The spiky surface also absorbs infrared radiation (heat), making it an excellent detector of clouds, pollution, water vapor, and specks of dirt and liquid that change the quality of our air and influence global climate.
There’s also the possibility that black silicon can be used for extremely fine computer and other electronic displays and for deli very of various drugs through the skin.
“Apart from serendipitously making something beautiful and unexpected, we’re getting bombarded with queries from industry about its many tantalizing practical applications,” says Mazur.
A Magic Moment – Black Silicon
At the time of the silicon experiment, Mazur and graduate students Claudia Wu and Tsing-Hua Her were trying to capture what is called “a magic moment” in science. They wanted to observe the birth of a new molecule on the surface of a metal hit with an intense burst of light. Many such reactions are important in industry, technology, and environmental monitoring.
“When, instead, we created a silicon chip as black as soot, we asked ourselves, ‘What is that?’ ” Mazur recalls. “Looking at its surface under an electron microscope, we saw a neat forest of spikes, regular in size and spacing.”
The spikes rose about two-thousandths of an inch high, with extremely sharp tips, about one-hundredth the diameter of a human hair.
“To get such a pattern, it’s essential that the laser pulses be very short and intense,” Mazur explains. “Also the type of gas bathing the silicon is critical.” Halogen gases like chlorine or sulfur hexafluoride work fine, but no spikes form with nitrogen or helium. This suggests that the spiky pattern is etched by chemical reactions – activated by the light – between the gas and the silicon.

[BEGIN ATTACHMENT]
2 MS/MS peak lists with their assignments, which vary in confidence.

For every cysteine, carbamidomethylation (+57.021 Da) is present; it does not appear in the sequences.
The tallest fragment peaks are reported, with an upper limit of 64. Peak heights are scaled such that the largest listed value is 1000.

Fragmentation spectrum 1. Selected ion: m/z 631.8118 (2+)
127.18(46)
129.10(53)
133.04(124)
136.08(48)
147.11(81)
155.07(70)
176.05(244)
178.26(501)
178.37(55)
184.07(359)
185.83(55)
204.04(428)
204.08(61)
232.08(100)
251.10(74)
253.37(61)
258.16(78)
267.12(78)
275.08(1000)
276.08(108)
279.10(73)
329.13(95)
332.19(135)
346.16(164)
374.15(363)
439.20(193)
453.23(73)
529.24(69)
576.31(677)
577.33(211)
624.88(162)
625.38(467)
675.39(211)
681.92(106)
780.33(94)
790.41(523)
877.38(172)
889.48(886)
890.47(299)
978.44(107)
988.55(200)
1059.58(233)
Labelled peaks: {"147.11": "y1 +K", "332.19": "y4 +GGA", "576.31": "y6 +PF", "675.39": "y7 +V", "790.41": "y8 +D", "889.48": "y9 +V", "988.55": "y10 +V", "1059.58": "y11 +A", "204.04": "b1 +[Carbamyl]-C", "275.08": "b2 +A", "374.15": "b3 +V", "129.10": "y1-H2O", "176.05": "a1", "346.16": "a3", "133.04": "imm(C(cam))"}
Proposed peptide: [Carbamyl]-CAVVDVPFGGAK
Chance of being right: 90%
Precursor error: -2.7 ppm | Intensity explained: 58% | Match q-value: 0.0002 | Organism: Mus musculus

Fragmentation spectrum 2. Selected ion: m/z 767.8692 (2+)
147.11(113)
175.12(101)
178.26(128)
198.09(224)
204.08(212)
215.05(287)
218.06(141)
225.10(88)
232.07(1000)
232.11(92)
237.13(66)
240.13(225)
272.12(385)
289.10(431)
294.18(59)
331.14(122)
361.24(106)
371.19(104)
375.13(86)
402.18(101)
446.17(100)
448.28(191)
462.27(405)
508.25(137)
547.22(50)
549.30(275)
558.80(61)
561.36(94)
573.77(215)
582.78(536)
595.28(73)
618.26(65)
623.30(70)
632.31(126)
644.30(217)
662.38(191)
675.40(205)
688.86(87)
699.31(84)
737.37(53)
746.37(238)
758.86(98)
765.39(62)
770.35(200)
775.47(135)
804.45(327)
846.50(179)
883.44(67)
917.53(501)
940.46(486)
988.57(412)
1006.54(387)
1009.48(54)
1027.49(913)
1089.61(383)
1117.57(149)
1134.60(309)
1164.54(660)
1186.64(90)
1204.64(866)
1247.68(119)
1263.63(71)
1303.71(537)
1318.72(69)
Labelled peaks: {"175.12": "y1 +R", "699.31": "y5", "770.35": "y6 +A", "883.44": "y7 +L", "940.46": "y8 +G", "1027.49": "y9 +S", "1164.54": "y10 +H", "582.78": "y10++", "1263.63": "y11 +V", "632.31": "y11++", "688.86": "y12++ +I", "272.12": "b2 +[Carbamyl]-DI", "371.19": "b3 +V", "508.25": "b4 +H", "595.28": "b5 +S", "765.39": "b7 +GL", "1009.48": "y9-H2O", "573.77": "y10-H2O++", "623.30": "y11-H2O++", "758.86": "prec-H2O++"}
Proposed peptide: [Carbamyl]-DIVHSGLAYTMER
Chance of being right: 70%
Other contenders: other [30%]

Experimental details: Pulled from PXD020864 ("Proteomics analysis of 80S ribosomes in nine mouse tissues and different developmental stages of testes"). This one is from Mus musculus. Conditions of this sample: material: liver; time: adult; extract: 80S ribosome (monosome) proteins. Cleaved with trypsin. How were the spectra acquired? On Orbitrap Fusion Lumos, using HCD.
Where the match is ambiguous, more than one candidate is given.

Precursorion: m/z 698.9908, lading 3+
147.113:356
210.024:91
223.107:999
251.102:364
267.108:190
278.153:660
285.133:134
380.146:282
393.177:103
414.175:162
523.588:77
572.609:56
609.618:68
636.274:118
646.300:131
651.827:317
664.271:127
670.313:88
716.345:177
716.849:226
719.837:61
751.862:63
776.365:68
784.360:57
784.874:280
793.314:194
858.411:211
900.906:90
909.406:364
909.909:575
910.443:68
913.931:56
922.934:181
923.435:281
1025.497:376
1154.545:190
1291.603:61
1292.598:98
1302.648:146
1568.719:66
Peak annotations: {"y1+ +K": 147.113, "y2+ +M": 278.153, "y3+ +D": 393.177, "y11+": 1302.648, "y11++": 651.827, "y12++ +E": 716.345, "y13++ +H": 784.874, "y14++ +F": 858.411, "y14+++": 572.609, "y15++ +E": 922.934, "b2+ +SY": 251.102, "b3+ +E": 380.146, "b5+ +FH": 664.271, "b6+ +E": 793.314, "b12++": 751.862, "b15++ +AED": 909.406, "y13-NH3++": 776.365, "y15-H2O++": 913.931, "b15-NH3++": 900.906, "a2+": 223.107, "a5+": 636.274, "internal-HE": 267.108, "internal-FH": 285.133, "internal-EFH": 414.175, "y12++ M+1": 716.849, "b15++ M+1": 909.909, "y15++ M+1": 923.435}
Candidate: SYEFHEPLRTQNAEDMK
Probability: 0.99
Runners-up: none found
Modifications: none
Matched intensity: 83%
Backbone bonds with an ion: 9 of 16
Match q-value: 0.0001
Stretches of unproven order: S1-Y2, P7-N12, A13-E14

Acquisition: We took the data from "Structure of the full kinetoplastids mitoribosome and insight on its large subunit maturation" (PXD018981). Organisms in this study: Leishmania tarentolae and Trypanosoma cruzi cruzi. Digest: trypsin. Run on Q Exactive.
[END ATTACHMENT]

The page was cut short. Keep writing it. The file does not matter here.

Normal silicon, gray and translucent, absorbs only about 60 percent of sunlight striking its surface, reflecting the rest back into the air. Treated correctly, the black variety absorbs 96 to 98 percent of the light that hits it.
Commercial solar cells, usually made from silicon, are only about 40 to 50 percent efficient at converting sunlight directly into electricity. That level of inefficiency makes them expensive. A solar-power installation for a typical house in the United States costs $15,000 to $20,000. T he price would need to drop to about $6,000 to be competitive with oil or natural gas. Black silicon could help close the gap.
And the sooner the better, because air pollutants emitted by burning oil, natural gas, gasoline, and coal apparently are adding to, or even causing, global warming. Looking further ahead, such fuels are bound to run out at the rate we are using them.
“These fuels probably will no longer satisfy our needs by the end of the next century or sooner,” Mazur believes.
Communication by Light